Today we have Instagram, overflowing with glamorous images created not by professional photographers but by home cooks in kitchens around the world. What an opportunity! With its vast reach and the technological savvy of its users, Instagram could go beyond mere glamour and open up a domestic world that has always been elusive. I’m talking about ordinary meals at home — the great unknown in the study of food.

Sure, we have agricultural statistics and marketing surveys; we have household records from 18th-century castles and charts showing the average consumption of Popsicles in the United States from 1953 to 1982. But there’s nothing to tell us what a schoolteacher in Connecticut served to her family on a Thursday in 1895. Or what she was thinking when she boiled the string beans for 45 minutes, put ketchup in the salad dressing and decided to try her neighbor’s recipe for rice pudding, the one with a little cinnamon.

Could Instagram capture today’s version of that story? Could it zero in on the third consecutive night of frozen tacos or the mug of milky Sanka that makes you feel like somebody’s grandfather but has become an unexpected nighttime addiction? Next time you eat a meal that’s certain to be forgettable, that’s the very moment to pull out your phone and hit “share.”

Icy, Sweet and Instagram-Ready

Excerpt from this article:

That’s the concoction Rachel Lee, a student at Pratt Institute, was trying to capture last weekend before the summer evening turned dark. “I hope it doesn’t melt before I can eat it,” she said, turning the cup this way and that to find the best angle for Snapchat, and then a different one for Facebook. “But posting it is part of the point.”

Icy, pretty frozen treats from Asia — Thai ice cream rolls, Korean-style honey soft serve, Hong Kong egg waffle sundaes, Japanese parfaits, Chinese ice-cream-filled buns, Taiwanese bubble tea floats, and Filipino and Indonesian shaved ice — are popping up in more and more places in the United States, where they put the basic American scoop shop to shame.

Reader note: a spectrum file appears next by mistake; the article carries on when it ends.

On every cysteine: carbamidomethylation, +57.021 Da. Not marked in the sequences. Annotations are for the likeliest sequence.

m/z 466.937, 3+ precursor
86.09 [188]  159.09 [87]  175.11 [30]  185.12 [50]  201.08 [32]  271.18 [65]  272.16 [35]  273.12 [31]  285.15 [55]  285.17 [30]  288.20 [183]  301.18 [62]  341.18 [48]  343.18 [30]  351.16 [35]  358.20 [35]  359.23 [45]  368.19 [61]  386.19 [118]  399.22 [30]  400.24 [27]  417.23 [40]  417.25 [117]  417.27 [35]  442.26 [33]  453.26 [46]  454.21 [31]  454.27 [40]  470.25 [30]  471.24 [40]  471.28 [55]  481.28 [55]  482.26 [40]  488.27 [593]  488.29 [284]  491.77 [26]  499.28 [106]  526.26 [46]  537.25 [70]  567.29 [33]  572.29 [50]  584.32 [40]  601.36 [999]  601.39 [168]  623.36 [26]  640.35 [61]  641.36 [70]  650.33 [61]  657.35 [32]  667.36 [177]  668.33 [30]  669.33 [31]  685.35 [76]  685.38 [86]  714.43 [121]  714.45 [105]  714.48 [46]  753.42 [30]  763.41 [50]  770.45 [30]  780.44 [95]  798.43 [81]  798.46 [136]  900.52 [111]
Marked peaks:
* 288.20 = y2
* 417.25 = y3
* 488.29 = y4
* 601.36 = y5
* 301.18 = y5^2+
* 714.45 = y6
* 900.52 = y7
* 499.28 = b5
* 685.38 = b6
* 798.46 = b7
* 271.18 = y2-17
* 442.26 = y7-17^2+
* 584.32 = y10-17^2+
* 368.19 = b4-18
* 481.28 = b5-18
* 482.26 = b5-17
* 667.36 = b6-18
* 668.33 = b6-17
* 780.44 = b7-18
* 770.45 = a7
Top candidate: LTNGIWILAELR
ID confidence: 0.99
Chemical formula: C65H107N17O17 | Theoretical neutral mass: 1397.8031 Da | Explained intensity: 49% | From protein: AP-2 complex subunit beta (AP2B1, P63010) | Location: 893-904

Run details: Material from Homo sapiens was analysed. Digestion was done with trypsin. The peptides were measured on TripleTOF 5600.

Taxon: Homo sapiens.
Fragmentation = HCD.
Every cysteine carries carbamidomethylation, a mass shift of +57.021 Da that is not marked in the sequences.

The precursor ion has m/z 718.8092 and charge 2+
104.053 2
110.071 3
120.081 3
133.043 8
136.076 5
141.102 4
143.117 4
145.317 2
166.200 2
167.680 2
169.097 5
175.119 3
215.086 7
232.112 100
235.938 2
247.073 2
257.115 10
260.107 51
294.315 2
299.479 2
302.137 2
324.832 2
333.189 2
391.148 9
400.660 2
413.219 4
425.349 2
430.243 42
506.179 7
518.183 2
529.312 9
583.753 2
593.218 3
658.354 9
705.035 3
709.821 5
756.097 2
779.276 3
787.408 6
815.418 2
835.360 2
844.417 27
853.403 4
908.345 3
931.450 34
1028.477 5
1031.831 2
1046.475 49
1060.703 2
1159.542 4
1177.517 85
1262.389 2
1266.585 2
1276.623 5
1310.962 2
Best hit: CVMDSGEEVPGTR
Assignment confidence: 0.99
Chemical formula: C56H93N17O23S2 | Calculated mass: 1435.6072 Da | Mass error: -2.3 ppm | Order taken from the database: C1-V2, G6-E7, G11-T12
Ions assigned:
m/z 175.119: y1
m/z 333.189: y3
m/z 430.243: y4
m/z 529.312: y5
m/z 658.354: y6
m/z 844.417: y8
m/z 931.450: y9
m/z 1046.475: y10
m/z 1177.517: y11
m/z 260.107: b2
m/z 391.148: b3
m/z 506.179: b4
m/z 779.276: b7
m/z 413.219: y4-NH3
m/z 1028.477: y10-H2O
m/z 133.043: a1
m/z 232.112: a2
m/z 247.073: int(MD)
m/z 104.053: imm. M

How BuzzFeed’s Tasty Conquered Online Food

 

Excerpt from this article:

No one knows who invented the overhead food video. Like image-macro memes or Slender Man, it most likely emerged in some primordial message-board swamp. But like everything else online, the format has since been refined, professionalized and monetized, and today most of these clips are produced on media assembly lines in Los Angeles, New York, Tokyo and London by a single entity: Tasty, a division of BuzzFeed that has turned the overhead food video into a hypergrowth business.

…BuzzFeed is obsessive about learning from past successes, and once it finds a theme or format that hits, it tends to repeat it until it’s dead. That’s why you’ll see a lot of videos featuring cheese, steak, bacon and pasta, some of the most popular ingredients. And it’s why Tasty videos always feature a money shot.

“Cheese pulls and gooey chocolate are so satisfying to watch, and those frames almost make you gasp out loud because they look so good,” Ms. King said. “We try to create those moments in every video, whether it’s an indulgent ingredient like cheese, or a fun way to use up leftovers, or cooking food in a way you haven’t seen.”

Kitchen gadgets review: the Selfie Toaster – ‘a boasty-toasty aberration’

Rhik Samadder tests the Selfie Toaster

Excerpt from this article:

The end times are here again, as proven by this toaster that can print your face on bread. The narcissist’s grill is manufactured by Burnt Impressions (other “Vermont Novelty Toaster Corporations” are available. Not really), to whom I had to email a photo of myself. I am intrigued by the plasma-cut metal stencils that arrive a few weeks later. Should you tire of self-cannibalism, other templates thrown in include I ♥ you, a CND logo, a crab and a lobster – these the biggest mystery (why two crustaceans? WHY TWO?).